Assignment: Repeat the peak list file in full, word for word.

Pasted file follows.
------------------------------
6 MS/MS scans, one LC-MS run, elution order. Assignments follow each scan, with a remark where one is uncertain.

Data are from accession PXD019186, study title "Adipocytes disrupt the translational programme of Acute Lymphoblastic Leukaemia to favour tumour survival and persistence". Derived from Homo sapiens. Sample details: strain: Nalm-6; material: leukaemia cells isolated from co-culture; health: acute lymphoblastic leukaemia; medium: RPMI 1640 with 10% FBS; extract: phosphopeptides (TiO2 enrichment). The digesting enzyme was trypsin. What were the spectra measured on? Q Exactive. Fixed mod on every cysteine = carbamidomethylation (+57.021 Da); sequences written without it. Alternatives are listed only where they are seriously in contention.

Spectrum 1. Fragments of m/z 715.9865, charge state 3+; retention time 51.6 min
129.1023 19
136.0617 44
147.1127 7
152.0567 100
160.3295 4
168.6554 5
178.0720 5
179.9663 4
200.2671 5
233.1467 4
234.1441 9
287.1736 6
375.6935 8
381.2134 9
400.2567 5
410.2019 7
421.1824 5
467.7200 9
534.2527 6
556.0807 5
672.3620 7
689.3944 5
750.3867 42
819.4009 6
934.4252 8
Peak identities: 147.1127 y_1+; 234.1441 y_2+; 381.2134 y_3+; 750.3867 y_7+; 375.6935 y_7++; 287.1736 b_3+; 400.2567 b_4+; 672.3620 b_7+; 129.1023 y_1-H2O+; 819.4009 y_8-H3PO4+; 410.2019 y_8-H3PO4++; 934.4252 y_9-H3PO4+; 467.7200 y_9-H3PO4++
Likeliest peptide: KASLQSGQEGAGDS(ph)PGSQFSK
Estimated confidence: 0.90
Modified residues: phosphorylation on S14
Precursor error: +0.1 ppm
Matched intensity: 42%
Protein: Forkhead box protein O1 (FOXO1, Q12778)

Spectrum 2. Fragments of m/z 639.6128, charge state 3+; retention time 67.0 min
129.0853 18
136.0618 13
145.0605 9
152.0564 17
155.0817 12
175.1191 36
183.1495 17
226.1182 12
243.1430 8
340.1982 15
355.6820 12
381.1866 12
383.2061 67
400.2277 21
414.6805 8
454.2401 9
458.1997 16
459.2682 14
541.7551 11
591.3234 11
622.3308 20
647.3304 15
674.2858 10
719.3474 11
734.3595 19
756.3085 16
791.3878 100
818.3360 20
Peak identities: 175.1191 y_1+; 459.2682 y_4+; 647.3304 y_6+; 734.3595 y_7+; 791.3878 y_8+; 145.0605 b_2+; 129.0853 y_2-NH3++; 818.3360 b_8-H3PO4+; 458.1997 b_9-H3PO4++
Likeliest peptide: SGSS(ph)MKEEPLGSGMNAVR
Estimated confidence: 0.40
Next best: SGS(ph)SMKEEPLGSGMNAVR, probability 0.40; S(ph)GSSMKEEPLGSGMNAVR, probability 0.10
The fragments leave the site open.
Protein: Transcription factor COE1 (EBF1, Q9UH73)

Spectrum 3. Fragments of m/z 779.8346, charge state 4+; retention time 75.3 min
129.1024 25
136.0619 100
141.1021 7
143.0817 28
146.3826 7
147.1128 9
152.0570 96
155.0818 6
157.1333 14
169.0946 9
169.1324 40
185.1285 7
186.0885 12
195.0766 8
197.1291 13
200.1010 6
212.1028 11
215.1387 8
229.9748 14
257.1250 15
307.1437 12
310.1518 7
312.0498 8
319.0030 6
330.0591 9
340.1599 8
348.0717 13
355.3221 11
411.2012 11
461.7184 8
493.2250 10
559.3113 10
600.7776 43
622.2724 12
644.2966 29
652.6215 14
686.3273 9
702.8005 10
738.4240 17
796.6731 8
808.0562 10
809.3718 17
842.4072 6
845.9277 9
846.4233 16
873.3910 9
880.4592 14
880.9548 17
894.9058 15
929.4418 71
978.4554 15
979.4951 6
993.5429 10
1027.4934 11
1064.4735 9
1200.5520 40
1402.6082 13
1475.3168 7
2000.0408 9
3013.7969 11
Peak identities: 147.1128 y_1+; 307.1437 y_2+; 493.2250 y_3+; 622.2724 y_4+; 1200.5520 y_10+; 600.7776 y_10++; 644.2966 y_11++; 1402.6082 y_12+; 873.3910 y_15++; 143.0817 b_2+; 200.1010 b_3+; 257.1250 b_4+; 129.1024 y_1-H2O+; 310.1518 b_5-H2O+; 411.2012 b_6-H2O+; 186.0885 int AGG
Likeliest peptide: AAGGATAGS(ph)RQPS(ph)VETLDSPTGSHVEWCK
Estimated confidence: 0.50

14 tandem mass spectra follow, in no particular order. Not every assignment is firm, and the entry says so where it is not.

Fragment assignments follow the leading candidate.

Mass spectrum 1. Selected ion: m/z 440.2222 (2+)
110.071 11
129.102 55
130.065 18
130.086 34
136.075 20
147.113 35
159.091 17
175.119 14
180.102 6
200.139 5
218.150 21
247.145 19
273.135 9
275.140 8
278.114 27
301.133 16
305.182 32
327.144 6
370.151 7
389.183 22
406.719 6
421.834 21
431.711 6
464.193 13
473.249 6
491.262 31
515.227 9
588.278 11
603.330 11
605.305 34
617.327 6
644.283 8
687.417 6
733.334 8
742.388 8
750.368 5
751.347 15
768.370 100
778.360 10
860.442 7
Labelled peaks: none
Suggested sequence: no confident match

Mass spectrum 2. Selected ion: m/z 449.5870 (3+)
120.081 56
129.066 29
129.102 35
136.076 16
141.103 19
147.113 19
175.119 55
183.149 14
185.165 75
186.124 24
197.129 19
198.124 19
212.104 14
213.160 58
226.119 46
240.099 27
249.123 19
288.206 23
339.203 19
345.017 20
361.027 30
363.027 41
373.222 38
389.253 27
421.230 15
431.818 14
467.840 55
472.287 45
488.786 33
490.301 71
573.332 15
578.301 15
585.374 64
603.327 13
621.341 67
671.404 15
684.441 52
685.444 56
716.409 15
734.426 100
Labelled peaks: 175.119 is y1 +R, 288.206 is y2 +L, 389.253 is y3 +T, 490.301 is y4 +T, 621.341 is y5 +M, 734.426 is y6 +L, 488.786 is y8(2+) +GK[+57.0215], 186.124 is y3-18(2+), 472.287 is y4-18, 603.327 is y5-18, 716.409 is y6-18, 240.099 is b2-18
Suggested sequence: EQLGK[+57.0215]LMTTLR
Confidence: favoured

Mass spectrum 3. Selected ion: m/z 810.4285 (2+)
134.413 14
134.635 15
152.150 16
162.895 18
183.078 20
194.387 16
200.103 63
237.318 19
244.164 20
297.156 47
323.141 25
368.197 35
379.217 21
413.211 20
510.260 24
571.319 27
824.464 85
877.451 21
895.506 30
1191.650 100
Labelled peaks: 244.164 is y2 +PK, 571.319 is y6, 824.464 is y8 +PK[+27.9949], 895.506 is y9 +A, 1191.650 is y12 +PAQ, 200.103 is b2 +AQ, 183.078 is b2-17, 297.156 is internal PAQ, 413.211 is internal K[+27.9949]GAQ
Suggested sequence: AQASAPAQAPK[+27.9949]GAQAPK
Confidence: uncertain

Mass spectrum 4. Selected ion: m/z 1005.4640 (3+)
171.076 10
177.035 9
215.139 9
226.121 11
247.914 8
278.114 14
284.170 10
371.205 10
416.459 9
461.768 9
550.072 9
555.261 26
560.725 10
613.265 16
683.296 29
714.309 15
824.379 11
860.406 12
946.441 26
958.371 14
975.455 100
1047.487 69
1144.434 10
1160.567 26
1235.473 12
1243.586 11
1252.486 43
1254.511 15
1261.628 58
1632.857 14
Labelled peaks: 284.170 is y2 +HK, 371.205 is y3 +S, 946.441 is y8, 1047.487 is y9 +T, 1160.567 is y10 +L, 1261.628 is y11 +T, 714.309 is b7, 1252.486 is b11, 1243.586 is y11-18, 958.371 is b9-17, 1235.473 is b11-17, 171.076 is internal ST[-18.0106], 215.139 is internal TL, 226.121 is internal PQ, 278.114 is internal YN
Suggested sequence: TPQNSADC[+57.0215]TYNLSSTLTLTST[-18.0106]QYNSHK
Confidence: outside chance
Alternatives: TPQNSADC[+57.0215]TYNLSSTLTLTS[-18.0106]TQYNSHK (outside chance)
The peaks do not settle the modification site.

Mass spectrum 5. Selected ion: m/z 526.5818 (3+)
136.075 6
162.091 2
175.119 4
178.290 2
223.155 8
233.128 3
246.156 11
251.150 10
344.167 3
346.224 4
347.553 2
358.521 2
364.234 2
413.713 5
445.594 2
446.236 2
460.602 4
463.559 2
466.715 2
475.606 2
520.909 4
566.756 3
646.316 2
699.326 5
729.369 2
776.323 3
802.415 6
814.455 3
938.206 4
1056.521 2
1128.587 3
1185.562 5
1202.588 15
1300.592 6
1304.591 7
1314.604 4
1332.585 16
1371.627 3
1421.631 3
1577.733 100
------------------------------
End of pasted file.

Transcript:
6 MS/MS scans, one LC-MS run, elution order. Assignments follow each scan, with a remark where one is uncertain.

Data are from accession PXD019186, study title "Adipocytes disrupt the translational programme of Acute Lymphoblastic Leukaemia to favour tumour survival and persistence". Derived from Homo sapiens. Sample details: strain: Nalm-6; material: leukaemia cells isolated from co-culture; health: acute lymphoblastic leukaemia; medium: RPMI 1640 with 10% FBS; extract: phosphopeptides (TiO2 enrichment). The digesting enzyme was trypsin. What were the spectra measured on? Q Exactive. Fixed mod on every cysteine = carbamidomethylation (+57.021 Da); sequences written without it. Alternatives are listed only where they are seriously in contention.

Spectrum 1. Fragments of m/z 715.9865, charge state 3+; retention time 51.6 min
129.1023 19
136.0617 44
147.1127 7
152.0567 100
160.3295 4
168.6554 5
178.0720 5
179.9663 4
200.2671 5
233.1467 4
234.1441 9
287.1736 6
375.6935 8
381.2134 9
400.2567 5
410.2019 7
421.1824 5
467.7200 9
534.2527 6
556.0807 5
672.3620 7
689.3944 5
750.3867 42
819.4009 6
934.4252 8
Peak identities: 147.1127 y_1+; 234.1441 y_2+; 381.2134 y_3+; 750.3867 y_7+; 375.6935 y_7++; 287.1736 b_3+; 400.2567 b_4+; 672.3620 b_7+; 129.1023 y_1-H2O+; 819.4009 y_8-H3PO4+; 410.2019 y_8-H3PO4++; 934.4252 y_9-H3PO4+; 467.7200 y_9-H3PO4++
Likeliest peptide: KASLQSGQEGAGDS(ph)PGSQFSK
Estimated confidence: 0.90
Modified residues: phosphorylation on S14
Precursor error: +0.1 ppm
Matched intensity: 42%
Protein: Forkhead box protein O1 (FOXO1, Q12778)

Spectrum 2. Fragments of m/z 639.6128, charge state 3+; retention time 67.0 min
129.0853 18
136.0618 13
145.0605 9
152.0564 17
155.0817 12
175.1191 36
183.1495 17
226.1182 12
243.1430 8
340.1982 15
355.6820 12
381.1866 12
383.2061 67
400.2277 21
414.6805 8
454.2401 9
458.1997 16
459.2682 14
541.7551 11
591.3234 11
622.3308 20
647.3304 15
674.2858 10
719.3474 11
734.3595 19
756.3085 16
791.3878 100
818.3360 20
Peak identities: 175.1191 y_1+; 459.2682 y_4+; 647.3304 y_6+; 734.3595 y_7+; 791.3878 y_8+; 145.0605 b_2+; 129.0853 y_2-NH3++; 818.3360 b_8-H3PO4+; 458.1997 b_9-H3PO4++
Likeliest peptide: SGSS(ph)MKEEPLGSGMNAVR
Estimated confidence: 0.40
Next best: SGS(ph)SMKEEPLGSGMNAVR, probability 0.40; S(ph)GSSMKEEPLGSGMNAVR, probability 0.10
The fragments leave the site open.
Protein: Transcription factor COE1 (EBF1, Q9UH73)

Spectrum 3. Fragments of m/z 779.8346, charge state 4+; retention time 75.3 min
129.1024 25
136.0619 100
141.1021 7
143.0817 28
146.3826 7
147.1128 9
152.0570 96
155.0818 6
157.1333 14
169.0946 9
169.1324 40
185.1285 7
186.0885 12
195.0766 8
197.1291 13
200.1010 6
212.1028 11
215.1387 8
229.9748 14
257.1250 15
307.1437 12
310.1518 7
312.0498 8
319.0030 6
330.0591 9
340.1599 8
348.0717 13
355.3221 11
411.2012 11
461.7184 8
493.2250 10
559.3113 10
600.7776 43
622.2724 12
644.2966 29
652.6215 14
686.3273 9
702.8005 10
738.4240 17
796.6731 8
808.0562 10
809.3718 17
842.4072 6
845.9277 9
846.4233 16
873.3910 9
880.4592 14
880.9548 17
894.9058 15
929.4418 71
978.4554 15
979.4951 6
993.5429 10
1027.4934 11
1064.4735 9
1200.5520 40
1402.6082 13
1475.3168 7
2000.0408 9
3013.7969 11
Peak identities: 147.1128 y_1+; 307.1437 y_2+; 493.2250 y_3+; 622.2724 y_4+; 1200.5520 y_10+; 600.7776 y_10++; 644.2966 y_11++; 1402.6082 y_12+; 873.3910 y_15++; 143.0817 b_2+; 200.1010 b_3+; 257.1250 b_4+; 129.1024 y_1-H2O+; 310.1518 b_5-H2O+; 411.2012 b_6-H2O+; 186.0885 int AGG
Likeliest peptide: AAGGATAGS(ph)RQPS(ph)VETLDSPTGSHVEWCK
Estimated confidence: 0.50

14 tandem mass spectra follow, in no particular order. Not every assignment is firm, and the entry says so where it is not.

Fragment assignments follow the leading candidate.

Mass spectrum 1. Selected ion: m/z 440.2222 (2+)
110.071 11
129.102 55
130.065 18
130.086 34
136.075 20
147.113 35
159.091 17
175.119 14
180.102 6
200.139 5
218.150 21
247.145 19
273.135 9
275.140 8
278.114 27
301.133 16
305.182 32
327.144 6
370.151 7
389.183 22
406.719 6
421.834 21
431.711 6
464.193 13
473.249 6
491.262 31
515.227 9
588.278 11
603.330 11
605.305 34
617.327 6
644.283 8
687.417 6
733.334 8
742.388 8
750.368 5
751.347 15
768.370 100
778.360 10
860.442 7
Labelled peaks: none
Suggested sequence: no confident match

Mass spectrum 2. Selected ion: m/z 449.5870 (3+)
120.081 56
129.066 29
129.102 35
136.076 16
141.103 19
147.113 19
175.119 55
183.149 14
185.165 75
186.124 24
197.129 19
198.124 19
212.104 14
213.160 58
226.119 46
240.099 27
249.123 19
288.206 23
339.203 19
345.017 20
361.027 30
363.027 41
373.222 38
389.253 27
421.230 15
431.818 14
467.840 55
472.287 45
488.786 33
490.301 71
573.332 15
578.301 15
585.374 64
603.327 13
621.341 67
671.404 15
684.441 52
685.444 56
716.409 15
734.426 100
Labelled peaks: 175.119 is y1 +R, 288.206 is y2 +L, 389.253 is y3 +T, 490.301 is y4 +T, 621.341 is y5 +M, 734.426 is y6 +L, 488.786 is y8(2+) +GK[+57.0215], 186.124 is y3-18(2+), 472.287 is y4-18, 603.327 is y5-18, 716.409 is y6-18, 240.099 is b2-18
Suggested sequence: EQLGK[+57.0215]LMTTLR
Confidence: favoured

Mass spectrum 3. Selected ion: m/z 810.4285 (2+)
134.413 14
134.635 15
152.150 16
162.895 18
183.078 20
194.387 16
200.103 63
237.318 19
244.164 20
297.156 47
323.141 25
368.197 35
379.217 21
413.211 20
510.260 24
571.319 27
824.464 85
877.451 21
895.506 30
1191.650 100
Labelled peaks: 244.164 is y2 +PK, 571.319 is y6, 824.464 is y8 +PK[+27.9949], 895.506 is y9 +A, 1191.650 is y12 +PAQ, 200.103 is b2 +AQ, 183.078 is b2-17, 297.156 is internal PAQ, 413.211 is internal K[+27.9949]GAQ
Suggested sequence: AQASAPAQAPK[+27.9949]GAQAPK
Confidence: uncertain

Mass spectrum 4. Selected ion: m/z 1005.4640 (3+)
171.076 10
177.035 9
215.139 9
226.121 11
247.914 8
278.114 14
284.170 10
371.205 10
416.459 9
461.768 9
550.072 9
555.261 26
560.725 10
613.265 16
683.296 29
714.309 15
824.379 11
860.406 12
946.441 26
958.371 14
975.455 100
1047.487 69
1144.434 10
1160.567 26
1235.473 12
1243.586 11
1252.486 43
1254.511 15
1261.628 58
1632.857 14
Labelled peaks: 284.170 is y2 +HK, 371.205 is y3 +S, 946.441 is y8, 1047.487 is y9 +T, 1160.567 is y10 +L, 1261.628 is y11 +T, 714.309 is b7, 1252.486 is b11, 1243.586 is y11-18, 958.371 is b9-17, 1235.473 is b11-17, 171.076 is internal ST[-18.0106], 215.139 is internal TL, 226.121 is internal PQ, 278.114 is internal YN
Suggested sequence: TPQNSADC[+57.0215]TYNLSSTLTLTST[-18.0106]QYNSHK
Confidence: outside chance
Alternatives: TPQNSADC[+57.0215]TYNLSSTLTLTS[-18.0106]TQYNSHK (outside chance)
The peaks do not settle the modification site.

Mass spectrum 5. Selected ion: m/z 526.5818 (3+)
136.075 6
162.091 2
175.119 4
178.290 2
223.155 8
233.128 3
246.156 11
251.150 10
344.167 3
346.224 4
347.553 2
358.521 2
364.234 2
413.713 5
445.594 2
446.236 2
460.602 4
463.559 2
466.715 2
475.606 2
520.909 4
566.756 3
646.316 2
699.326 5
729.369 2
776.323 3
802.415 6
814.455 3
938.206 4
1056.521 2
1128.587 3
1185.562 5
1202.588 15
1300.592 6
1304.591 7
1314.604 4
1332.585 16
1371.627 3
1421.631 3
1577.733 100